I know I said that we were taking things more slowly and not rushing to see everything, but the last couple days, that has not been the case. We move to our new home tomorrow, and I have a strong pull to *DO STUFF*, because we won’t be doing much besides working for 2 months. We’ve been up to so much that my dad suggested I save some of the stories for the middle of our Amazon gig, when I might not have much to talk about. Instead, I decided to tell it all now, while I still have the energy.
First, the biggest news, which is both good and bad. Good: we are going to make a ton of money at Amazon! Bad: because we have been assigned night shift. I knew that we had a 50/50 chance of working days or nights, and I just hoped and hoped that we would get days. I am such an early riser–I naturally wake up around 4:30 to 5:30 every morning, and I am completely wiped out by about 8pm each night. JJ is more of a night person, so he should do a little better…he will be the designated driver to get us back home after our shifts!
Our shift will be “doughnut”: M, T, Th, F from 6pm-4:30am, so at least we will be getting off work when it’s still dark. I think I would have a ton of trouble coming out into the sunlight, and then trying to get to sleep. I talked with a former co-worker from the campground who worked nights for Amazon in prior years, and she had lots of helpful advice; most importantly, she said “you can do it!”. I have to remember that at most, this will only be for 9 weeks. Like boot camp. 🙂
Besides the downright frosty change in climate from our last campsite, we’ve been having a lovely time sampling the delights of the Mammoths Lakes area. On Wednesday, we hiked at Convict Lake. We were only going to do the 3 mile loop around the lake, but halfway through, we saw the trail going off into…up and up and up. We ended up hiking about 6 miles, and saw gorgeous country.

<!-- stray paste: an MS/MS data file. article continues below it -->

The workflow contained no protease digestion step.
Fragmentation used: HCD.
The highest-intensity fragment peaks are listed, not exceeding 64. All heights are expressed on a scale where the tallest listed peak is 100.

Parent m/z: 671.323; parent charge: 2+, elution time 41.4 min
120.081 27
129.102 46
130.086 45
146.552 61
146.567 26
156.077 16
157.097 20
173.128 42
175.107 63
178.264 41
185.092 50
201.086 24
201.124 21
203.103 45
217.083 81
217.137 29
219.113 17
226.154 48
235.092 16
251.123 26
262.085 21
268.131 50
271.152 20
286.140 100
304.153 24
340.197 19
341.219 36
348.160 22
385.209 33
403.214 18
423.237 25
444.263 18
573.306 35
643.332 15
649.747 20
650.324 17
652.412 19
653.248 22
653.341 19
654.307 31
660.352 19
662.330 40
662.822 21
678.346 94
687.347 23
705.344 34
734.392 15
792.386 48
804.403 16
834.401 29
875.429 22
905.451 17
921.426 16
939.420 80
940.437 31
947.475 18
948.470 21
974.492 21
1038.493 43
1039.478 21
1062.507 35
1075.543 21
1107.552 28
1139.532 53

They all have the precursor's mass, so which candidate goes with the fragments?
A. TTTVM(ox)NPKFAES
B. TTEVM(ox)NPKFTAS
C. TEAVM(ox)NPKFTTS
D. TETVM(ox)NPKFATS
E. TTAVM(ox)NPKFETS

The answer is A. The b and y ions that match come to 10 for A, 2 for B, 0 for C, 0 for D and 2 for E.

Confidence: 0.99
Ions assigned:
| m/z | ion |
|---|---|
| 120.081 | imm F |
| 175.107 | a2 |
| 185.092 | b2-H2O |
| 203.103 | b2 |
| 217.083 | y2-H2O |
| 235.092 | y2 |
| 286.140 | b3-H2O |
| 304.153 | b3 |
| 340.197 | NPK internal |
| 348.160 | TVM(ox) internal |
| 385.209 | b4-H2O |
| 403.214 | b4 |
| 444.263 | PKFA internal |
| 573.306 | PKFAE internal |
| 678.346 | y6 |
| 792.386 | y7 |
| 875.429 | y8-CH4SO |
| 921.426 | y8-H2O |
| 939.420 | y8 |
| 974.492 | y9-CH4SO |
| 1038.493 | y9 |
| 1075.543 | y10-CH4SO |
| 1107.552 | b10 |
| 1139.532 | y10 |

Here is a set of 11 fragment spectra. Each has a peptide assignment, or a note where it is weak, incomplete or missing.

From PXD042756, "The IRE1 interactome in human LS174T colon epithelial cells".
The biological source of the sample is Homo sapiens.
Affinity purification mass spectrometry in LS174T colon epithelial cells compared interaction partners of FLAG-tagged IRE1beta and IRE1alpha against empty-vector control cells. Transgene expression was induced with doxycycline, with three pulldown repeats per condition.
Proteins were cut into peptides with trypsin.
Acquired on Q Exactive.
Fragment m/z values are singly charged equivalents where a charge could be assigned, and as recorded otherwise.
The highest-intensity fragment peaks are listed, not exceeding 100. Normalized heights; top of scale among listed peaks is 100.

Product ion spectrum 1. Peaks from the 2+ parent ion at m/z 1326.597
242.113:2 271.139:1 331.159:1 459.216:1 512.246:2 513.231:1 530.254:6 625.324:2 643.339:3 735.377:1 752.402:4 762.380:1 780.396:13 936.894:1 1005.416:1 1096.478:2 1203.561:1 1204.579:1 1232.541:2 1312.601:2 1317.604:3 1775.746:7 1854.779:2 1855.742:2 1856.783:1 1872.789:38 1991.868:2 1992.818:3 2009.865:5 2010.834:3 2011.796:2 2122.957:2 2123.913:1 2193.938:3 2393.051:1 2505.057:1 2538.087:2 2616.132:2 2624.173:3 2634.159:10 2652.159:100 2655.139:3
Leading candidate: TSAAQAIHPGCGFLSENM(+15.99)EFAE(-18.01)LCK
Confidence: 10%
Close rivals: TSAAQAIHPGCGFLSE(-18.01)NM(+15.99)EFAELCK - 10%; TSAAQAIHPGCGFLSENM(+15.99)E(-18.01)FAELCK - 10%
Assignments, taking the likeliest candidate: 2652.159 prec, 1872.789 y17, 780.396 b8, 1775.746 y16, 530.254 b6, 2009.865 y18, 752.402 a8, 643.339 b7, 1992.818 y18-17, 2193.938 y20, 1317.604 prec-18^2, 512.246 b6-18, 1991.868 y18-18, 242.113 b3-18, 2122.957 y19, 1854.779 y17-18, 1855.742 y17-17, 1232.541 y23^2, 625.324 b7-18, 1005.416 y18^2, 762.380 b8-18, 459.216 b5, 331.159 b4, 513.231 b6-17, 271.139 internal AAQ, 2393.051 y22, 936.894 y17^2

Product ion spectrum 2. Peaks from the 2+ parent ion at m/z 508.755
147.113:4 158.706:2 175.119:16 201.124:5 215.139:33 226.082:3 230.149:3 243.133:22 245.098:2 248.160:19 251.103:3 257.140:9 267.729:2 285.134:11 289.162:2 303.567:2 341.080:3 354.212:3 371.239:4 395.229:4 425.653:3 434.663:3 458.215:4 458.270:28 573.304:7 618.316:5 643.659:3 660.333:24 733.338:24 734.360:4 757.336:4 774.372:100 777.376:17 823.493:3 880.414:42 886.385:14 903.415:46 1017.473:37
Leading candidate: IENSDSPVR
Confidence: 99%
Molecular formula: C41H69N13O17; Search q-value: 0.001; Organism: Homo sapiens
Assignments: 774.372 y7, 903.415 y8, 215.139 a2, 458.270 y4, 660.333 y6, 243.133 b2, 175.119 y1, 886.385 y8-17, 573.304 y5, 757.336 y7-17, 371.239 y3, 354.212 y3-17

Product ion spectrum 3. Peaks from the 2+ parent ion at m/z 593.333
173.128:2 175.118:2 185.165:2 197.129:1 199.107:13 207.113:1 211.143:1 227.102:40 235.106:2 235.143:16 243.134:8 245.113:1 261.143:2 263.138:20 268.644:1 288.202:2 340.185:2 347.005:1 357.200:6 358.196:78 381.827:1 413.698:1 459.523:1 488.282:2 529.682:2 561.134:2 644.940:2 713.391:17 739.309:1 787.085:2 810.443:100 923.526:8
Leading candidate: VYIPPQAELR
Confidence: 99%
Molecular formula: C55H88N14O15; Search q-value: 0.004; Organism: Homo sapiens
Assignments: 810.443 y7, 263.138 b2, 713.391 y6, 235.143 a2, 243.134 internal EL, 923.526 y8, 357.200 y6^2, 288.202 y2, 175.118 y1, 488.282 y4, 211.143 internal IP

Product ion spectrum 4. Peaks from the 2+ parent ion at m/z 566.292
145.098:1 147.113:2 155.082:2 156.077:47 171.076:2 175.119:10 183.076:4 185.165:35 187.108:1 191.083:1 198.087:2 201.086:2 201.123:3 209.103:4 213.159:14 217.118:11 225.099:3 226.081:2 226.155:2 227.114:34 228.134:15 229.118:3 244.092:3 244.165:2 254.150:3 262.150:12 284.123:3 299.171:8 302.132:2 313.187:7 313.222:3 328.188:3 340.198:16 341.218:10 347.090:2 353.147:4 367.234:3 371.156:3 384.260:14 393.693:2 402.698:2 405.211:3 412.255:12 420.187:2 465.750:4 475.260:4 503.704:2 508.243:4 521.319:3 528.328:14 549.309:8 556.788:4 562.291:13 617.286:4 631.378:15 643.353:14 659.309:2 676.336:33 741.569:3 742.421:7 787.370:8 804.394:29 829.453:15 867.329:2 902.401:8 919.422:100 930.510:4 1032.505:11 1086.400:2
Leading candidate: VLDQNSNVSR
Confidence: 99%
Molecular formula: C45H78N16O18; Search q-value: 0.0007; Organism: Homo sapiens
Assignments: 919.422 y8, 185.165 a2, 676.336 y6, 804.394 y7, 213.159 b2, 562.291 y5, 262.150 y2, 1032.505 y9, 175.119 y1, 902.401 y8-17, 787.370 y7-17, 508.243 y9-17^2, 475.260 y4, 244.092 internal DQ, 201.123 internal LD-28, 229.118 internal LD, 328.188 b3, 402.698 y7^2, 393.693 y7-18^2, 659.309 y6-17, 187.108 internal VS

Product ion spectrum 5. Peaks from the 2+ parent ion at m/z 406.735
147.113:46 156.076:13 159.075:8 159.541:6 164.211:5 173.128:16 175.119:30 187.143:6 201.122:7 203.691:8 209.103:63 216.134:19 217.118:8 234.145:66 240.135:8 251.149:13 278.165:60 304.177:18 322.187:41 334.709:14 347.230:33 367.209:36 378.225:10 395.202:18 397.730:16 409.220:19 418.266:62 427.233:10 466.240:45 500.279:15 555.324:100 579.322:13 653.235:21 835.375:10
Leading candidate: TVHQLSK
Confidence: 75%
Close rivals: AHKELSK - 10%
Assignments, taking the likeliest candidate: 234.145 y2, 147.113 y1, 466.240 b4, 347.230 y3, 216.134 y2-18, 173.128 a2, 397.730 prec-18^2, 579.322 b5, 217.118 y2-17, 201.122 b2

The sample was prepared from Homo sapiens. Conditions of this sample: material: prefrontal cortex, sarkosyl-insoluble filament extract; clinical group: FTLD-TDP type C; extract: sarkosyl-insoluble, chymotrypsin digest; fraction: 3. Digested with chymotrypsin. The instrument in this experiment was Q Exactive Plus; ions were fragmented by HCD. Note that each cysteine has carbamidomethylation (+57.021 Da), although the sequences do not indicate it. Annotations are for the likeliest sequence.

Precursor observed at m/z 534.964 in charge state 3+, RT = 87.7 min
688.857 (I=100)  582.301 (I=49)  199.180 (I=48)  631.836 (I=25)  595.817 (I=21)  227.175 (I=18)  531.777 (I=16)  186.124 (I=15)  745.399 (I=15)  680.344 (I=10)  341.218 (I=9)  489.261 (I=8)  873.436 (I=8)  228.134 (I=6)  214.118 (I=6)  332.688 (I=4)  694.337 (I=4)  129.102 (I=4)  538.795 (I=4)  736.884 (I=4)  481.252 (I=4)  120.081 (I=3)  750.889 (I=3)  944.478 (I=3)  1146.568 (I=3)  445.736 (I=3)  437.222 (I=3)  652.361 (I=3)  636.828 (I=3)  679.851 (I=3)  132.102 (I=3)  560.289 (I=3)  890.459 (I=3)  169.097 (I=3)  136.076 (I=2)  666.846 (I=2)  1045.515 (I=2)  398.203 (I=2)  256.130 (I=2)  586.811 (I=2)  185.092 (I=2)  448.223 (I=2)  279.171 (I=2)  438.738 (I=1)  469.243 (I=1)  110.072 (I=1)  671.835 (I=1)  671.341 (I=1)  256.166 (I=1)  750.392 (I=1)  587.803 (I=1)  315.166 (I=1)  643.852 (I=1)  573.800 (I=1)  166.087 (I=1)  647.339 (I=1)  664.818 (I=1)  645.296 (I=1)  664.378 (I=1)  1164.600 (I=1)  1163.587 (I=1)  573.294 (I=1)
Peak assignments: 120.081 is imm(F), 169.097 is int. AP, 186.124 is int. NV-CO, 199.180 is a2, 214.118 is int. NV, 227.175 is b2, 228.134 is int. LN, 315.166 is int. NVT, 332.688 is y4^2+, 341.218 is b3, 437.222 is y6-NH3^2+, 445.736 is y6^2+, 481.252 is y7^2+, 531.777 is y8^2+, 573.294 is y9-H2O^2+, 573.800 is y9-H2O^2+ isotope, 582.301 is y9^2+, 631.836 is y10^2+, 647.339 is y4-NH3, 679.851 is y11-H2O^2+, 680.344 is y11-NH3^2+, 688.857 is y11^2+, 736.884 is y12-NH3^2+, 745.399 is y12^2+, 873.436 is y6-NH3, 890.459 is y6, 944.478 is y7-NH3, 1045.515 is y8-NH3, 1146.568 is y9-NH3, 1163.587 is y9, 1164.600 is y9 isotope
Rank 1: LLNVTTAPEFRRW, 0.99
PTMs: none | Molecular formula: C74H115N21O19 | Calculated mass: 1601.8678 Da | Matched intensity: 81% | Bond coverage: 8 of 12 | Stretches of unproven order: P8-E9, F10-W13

Thursday, we hiked at Devils Postpile National Monument–an amazing example of what can happen when a volcanic flow with a very particular chemical composition encounters just the right cooling temperature. A giant shout out to President Taft, who nixed a proposed hydroelectric dam that would have destroyed it. There’s a huge network of hiking trails that intersect in the area, so we also checked out other sites nearby, and enjoyed a bubbling series of waterfalls.
Yesterday, we toured Bodie, an astonishingly well preserved ghost town. It was a sleepy little mining camp until gold was discovered in 1877. Population quickly soared to 10,000, but by 1881, it was in serious decline as the mines were depleted. A small handful of residents hung on until 1962, when it was designated a National Historical Landmark. All the buildings and interiors were left just as they had been. It was a hauntingly intriguing place. Here’s just a few pictures that I took…maybe I can post more during Amazon dry spells!
It’s been a wonderful trip, especially being able to share it with my best friend. JJ is the perfect traveling companion, and I’m so looking forward to several months off this winter to do even more!